It has been an active year with new opportunities and areas of research opening, while other projects are coming to a close. Funding from two SSHRC grants—the Northern Development Grant and the Aboriginal Research Program Grant—held in collaboration with the Innu Nation Environment Office (2006-2009 with an extension year), have finished. I will be writing up project reports with project partners over the next six months in fulfillment of the grant. These grants were focused on the continued development of the Innu Environmental Guardians Program and to work with Innu youth at risk in developing alternative educational programs. The past two years, much of this work has overlapped with our International Polar Year (IPY) grant (2008-2011) also held in collaboration with the Innu Nation Environment Office. The IPY grant is specifically targeted to increase the Innu Nation Environmental Guardians capacity to monitor climate change in Labrador. Dr. John Jacobs, climatologist from Memorial University’s Geography Department, and Dr. Stephen Loring of the Smithsonian Institutes Arctic Studies Center have been key instructors and partners, offering two modules on Climate Change to the Innu Guardians this past year. Dr. Alexander MacLeod and Ms. Betty MacDonald, Director of Continuing Education have worked closely with me to have these programs certified through SMU.
The IPY was submitted as part of the University of the Arctic’s IPY Educational Research Cluster to look at developing a model of education for and in the circumpolar north. As SMU’s UArctic Members Council representative, I traveled to Kiruna, Sweden to attend the UArctic Council meeting in 2009, and will be travelling to Yakutsk, Russia in 2010. These meetings have become increasingly important in the development of a UArctic Thematic Network on Local and Regional Development coordinated by Tor Gjertsen of Finnmark University College (FiUC), of which I am a member. In March, 2010, Tor Gjertsen visited SMU to further our Memorandum of Understanding with FiUC and look at potential student and teacher exchanges. In October, 2010, I and an Innu colleague will be attending the Gargia Conference in Northern Norway hosted by FiUC and Sami College to discuss Indigenous issues throughout the circumpolar north and opportunities for cooperation.Closer to home, I was the Halifax Regional Municipality project coordinator the Urban Aboriginal Peoples Study (UAPS), a ten-city national research project conducted by Environics Institute. Ten First Nations and Metis interviewers were hired to conduct over two hundred, forty-seven page surveys with Aboriginal peoples residing within the municipality. The intent of the research was to raise the profile of the growing number of urban residing First Nations, Inuit and Metis peoples throughout Canada, highlighting, their issues, aspirations, and challenges. The UAPS study, including the Halifax survey results, was formally released and publicized on CBC and in the Toronto Globe and Mail on March 31st (www.uaps.ca).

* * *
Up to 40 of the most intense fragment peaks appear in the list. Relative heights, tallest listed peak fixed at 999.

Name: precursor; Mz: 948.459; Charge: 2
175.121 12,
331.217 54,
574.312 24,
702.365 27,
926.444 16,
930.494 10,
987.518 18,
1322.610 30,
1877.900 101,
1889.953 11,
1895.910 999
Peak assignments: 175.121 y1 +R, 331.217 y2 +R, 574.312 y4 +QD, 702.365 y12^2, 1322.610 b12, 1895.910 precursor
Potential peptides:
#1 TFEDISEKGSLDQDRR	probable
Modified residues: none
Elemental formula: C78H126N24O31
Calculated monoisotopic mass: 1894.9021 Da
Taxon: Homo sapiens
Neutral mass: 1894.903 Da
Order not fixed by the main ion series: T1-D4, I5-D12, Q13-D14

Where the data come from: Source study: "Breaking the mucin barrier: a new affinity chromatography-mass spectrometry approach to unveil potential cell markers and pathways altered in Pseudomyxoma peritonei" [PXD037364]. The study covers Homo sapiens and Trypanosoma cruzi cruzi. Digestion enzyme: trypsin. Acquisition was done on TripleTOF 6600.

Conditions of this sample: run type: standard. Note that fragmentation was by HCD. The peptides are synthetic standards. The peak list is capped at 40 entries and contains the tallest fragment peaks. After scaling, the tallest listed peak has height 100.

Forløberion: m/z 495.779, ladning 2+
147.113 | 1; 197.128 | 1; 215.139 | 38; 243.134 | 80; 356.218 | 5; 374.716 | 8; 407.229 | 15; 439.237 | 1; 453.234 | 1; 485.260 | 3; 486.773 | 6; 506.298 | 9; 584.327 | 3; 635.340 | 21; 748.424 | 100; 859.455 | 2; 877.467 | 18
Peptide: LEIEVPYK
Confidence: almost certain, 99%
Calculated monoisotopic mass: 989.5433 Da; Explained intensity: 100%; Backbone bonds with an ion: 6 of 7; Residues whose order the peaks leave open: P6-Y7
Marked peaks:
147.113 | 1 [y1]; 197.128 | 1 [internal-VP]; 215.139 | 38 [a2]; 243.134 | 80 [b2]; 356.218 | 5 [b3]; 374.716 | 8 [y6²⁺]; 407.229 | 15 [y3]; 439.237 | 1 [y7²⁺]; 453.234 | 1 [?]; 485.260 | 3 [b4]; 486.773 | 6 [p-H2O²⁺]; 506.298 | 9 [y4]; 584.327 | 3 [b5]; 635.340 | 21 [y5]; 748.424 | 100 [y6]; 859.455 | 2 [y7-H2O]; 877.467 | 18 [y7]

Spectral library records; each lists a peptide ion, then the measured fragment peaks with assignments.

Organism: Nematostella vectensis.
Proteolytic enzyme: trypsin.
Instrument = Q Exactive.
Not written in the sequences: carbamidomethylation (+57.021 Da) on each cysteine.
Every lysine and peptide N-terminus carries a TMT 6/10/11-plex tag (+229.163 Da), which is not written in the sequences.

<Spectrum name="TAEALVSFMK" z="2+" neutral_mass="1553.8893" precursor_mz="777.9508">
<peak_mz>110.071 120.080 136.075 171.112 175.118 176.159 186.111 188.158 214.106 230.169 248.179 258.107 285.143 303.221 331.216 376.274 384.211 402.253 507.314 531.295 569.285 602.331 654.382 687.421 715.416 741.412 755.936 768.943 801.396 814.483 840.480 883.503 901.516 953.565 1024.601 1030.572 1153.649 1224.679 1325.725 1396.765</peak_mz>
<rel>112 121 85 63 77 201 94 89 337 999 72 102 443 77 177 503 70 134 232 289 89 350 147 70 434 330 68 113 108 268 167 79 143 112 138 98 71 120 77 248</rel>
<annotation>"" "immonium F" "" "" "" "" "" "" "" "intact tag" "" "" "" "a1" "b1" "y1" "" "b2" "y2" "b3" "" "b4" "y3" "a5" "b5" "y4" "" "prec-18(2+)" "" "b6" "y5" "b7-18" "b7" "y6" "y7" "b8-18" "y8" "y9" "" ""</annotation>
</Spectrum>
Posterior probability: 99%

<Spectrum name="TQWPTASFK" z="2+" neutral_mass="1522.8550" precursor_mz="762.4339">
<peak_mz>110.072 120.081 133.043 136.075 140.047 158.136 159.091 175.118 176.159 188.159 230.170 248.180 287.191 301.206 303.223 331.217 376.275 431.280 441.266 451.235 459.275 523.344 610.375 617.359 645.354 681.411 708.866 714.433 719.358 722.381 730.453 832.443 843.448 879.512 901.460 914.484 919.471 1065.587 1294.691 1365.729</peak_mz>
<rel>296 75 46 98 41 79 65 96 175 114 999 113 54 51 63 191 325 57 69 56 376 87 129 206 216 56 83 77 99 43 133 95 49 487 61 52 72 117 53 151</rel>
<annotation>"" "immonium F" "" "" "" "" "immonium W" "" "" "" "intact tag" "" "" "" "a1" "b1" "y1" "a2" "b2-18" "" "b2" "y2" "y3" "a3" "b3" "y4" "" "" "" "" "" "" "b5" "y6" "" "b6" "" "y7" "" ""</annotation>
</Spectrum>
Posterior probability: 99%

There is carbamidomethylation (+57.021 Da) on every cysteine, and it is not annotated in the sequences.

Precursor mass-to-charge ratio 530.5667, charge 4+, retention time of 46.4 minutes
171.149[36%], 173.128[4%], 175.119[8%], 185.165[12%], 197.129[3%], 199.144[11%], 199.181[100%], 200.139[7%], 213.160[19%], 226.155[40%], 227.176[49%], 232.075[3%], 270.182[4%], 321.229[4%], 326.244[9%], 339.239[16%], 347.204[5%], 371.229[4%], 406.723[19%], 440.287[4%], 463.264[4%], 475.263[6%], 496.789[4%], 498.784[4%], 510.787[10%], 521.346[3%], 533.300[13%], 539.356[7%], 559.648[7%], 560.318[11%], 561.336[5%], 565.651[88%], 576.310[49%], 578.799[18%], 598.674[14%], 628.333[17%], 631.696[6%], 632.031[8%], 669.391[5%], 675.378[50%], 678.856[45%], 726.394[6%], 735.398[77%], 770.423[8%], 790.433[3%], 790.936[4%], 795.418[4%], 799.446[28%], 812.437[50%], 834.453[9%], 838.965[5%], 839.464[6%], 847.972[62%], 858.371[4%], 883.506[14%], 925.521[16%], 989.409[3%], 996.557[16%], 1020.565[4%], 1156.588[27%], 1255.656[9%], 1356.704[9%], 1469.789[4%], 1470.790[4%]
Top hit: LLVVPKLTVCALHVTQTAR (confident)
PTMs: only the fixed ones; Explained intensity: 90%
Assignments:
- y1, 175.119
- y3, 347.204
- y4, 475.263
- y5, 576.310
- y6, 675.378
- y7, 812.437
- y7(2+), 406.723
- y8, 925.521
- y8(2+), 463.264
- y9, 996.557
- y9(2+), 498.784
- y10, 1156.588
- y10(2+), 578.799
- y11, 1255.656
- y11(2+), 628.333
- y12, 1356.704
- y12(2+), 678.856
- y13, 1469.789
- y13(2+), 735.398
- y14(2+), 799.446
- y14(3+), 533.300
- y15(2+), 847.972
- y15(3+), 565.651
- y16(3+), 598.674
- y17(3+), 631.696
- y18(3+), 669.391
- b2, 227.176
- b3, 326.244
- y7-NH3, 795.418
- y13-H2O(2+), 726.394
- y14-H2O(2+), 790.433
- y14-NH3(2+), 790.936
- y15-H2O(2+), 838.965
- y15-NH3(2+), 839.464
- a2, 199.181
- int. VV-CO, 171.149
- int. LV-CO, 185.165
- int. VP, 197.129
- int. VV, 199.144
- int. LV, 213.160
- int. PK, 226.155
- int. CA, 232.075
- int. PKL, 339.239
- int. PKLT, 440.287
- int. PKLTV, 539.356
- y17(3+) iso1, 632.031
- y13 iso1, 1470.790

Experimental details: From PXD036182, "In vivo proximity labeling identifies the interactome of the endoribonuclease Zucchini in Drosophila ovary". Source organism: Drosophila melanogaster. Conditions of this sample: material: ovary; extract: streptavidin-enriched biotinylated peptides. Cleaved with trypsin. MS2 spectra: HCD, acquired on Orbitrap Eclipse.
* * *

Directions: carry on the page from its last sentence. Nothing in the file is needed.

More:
In 2009, the Confederacy of Mainland Mi’kmaq, Mi’kmaq Labour Market Strategy, commissioned my office to conduct a “Market Research Literature Scan” to help build a foundation for developing a comprehensive labour force strategy for Mi’kmaq. David Sable, project researcher, conducted a major portion of the research and made a user friendly, thematically based, on-line document for research into the many factors affecting Economic Development in Mi’kmaw communities. The results were presented at the Atlantic Aboriginal Economic Development Research Program (AAEDIRP) and the Atlantic Policy Congress of First Nations Chiefs Secretariat’s, “Let’s Work Together: A Conference on Creating Meaningful and Sustainable Employment for Atlantic Aboriginal People,” February 16-18, 2010.
In February, 2010, I received the good news that a SSHRC Aboriginal Research Program Grant totaling $250,000 was successful. This grant was written in partnership with the Confederacy of Mainland Mi’kmaq, the Treaty and Aboriginal Rights Research Center (TARR), the Mi’kmaq Association of Cultural Studies (MACS), Parks Canada and the Nova Scotia Museum of Natural History to develop Pjilas’i Mi’kma’ki: Mi’kmaw Place Names Digital Atlas and Website. The vision is to create and interactive, query based, authoritative resource for Mi’kmaw place names and land use history, including film and oral histories.
Finally, I continue to serve as the SMU representative on the Atlantic Association of Universities Working Committee on Aboriginal Issues and the Atlantic Aboriginal Economic Development Research Program, and Chair of the Northern Studies Committee.